• CSF protein and glucose concentrations are determined.


  • Other clinical serologic and bacteriologic tests are done when the patient’s condition warrants (e.g., culture for aerobes and anaerobes or tuberculosis).


  • Tumor markers may be present in CSF; these tests are useful as supplements to CSF cytology analysis (Table 5.2).







FIGURE 5.1. Cerebrospinal fluid analysis report. (From Regeniter A, Steiger JU, Scholer A, Huber PR, Siede WH: Windows to the ward: Graphically oriented report forms. Presentation of complex, interrelated laboratory data for electrophoresis/immunofixation, cerebrospinal fluid, and urinary protein profiles. Clin Chem 49:1, 41-50, 2003, Fig. 2; Reprinted with permission of AACC.)









TABLE 5.2 Tumor Markers in CSF



































Determination


Used in Diagnosis of


Normal Valuesa


α-Fetoprotein (AFP)


CNS dysgerminomas and meningeal carcinomas


<1.5 mg/mL (<1.5 µg/L)


β-Glucuronidase


Possible meningeal adenocarcinoma


<49 mU/L (<0.82 nkat/L) normal; 47-70 mU/L (0.78-1.17 nkat/L), suspicious



Acute myeloblastic leukemia


>70 mU/L (>1.17 nkat/L) abnormal


Carcinoembryonic antigen (CEA)


Meningeal carcinomatosis; intradural or extradural, or brain parenchymal metastasis from adenocarcinoma; although the assay appears to be specific for adenocarcinoma and squamous cell carcinoma, increased CEA values in CSF are not seen in all such tumors of the brain


<0.6 ng/mL (<0.6 µg/L)


Human chorionic gonadotropin (hCG)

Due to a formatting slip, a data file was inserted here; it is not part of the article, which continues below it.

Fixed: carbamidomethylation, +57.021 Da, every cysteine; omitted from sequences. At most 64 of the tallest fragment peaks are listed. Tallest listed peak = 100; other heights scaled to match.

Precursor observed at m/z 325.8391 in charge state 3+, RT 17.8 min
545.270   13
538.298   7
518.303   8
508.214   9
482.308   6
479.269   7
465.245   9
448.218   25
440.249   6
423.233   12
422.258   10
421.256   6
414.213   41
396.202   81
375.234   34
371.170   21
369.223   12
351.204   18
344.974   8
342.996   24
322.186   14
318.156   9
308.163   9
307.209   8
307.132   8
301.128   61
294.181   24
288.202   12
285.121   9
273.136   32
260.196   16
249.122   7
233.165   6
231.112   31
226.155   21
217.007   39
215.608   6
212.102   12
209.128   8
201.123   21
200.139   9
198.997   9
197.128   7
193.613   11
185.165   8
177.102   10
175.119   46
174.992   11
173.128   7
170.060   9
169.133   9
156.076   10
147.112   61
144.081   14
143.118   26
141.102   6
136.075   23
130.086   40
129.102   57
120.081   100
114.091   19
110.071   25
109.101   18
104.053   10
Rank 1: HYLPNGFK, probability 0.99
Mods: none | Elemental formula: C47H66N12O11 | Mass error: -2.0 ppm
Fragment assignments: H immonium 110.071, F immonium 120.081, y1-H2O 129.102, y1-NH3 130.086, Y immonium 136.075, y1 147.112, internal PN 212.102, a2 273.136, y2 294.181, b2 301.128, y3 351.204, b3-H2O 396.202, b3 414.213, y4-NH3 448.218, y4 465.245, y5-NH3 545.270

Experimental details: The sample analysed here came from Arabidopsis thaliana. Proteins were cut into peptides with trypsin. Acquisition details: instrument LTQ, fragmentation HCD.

Adjunct in determining CNS dysgerminomas and meningeal carcinomatosis


<0.21 U/L (<1.5 IU/L)


Lysozyme (muramidase)


CNS tumors, especially myoclonal and monocytic leukemia


4-13 µg/mL (0.28-0.91 µmol/L)


CNS, central nervous system; CSF, cerebrospinal fluid.


Note: The value of tumor markers in CSF for routine clinical diagnosis has not been established.


a Normal values vary greatly; check with your reference laboratory.






CEREBROSPINAL FLUID TESTS


• CSF Pressure

The CSF pressure is directly related to pressure in the jugular and vertebral veins that connect with the intracranial dural sinuses and the spinal dura. In conditions such as congestive heart failure or obstruction of the superior vena cava, CSF pressure is increased, whereas in circulatory collapse, CSF pressure is decreased.

Pressure measurement is done to detect impairment of CSF flow or to lower the CSF pressure by removing a small volume of CSF fluid. Provided that initial pressure is not elevated and there is no marked fall in the pressure as fluid is removed, 10 to 20 mL of CSF may be removed without danger to the patient. Elevation of the opening CSF pressure may be the only abnormality found in patients with cryptococcal meningitis and pseudotumor cerebri. Repeated lumbar punctures are performed for ICP elevation in cryptococcal meningitis to decrease the CSF pressure.


Normal Findings

Adult: 90 to 180 mm H2O (or 9 to 18 cm H2O) in the lateral recumbent position. (This value is position dependent and will change with a horizontal or sitting position.)

Child (<8 years of age): 80 to 100 mm H2O (or 8 to 10 cm H2O)





Interfering Factors



  • Slight elevations of CSF pressure may occur in an anxious patient who holds his or her breath or tenses his or her muscles.


  • If the patient’s knees are flexed too firmly against the abdomen, venous compression will cause an elevation in CSF pressure. This can occur in patients of normal weight and in those who are obese.




• CSF Color and Appearance

Normal CSF is clear, with the appearance and viscosity of water. Abnormal CSF may appear hazy, cloudy, smoky, or bloody. Clotting of CSF is abnormal and indicates increased protein or fibrinogen levels.

The initial appearance of CSF can provide various types of diagnostic information. Inflammatory diseases, hemorrhage, tumors, and trauma produce elevated cell counts and corresponding changes in appearance.


Normal Findings

Clear and colorless


Sep 25, 2018 | Posted by in PATHOLOGY & LABORATORY MEDICINE | Comments Off on Cerebrospinal Fluid Studies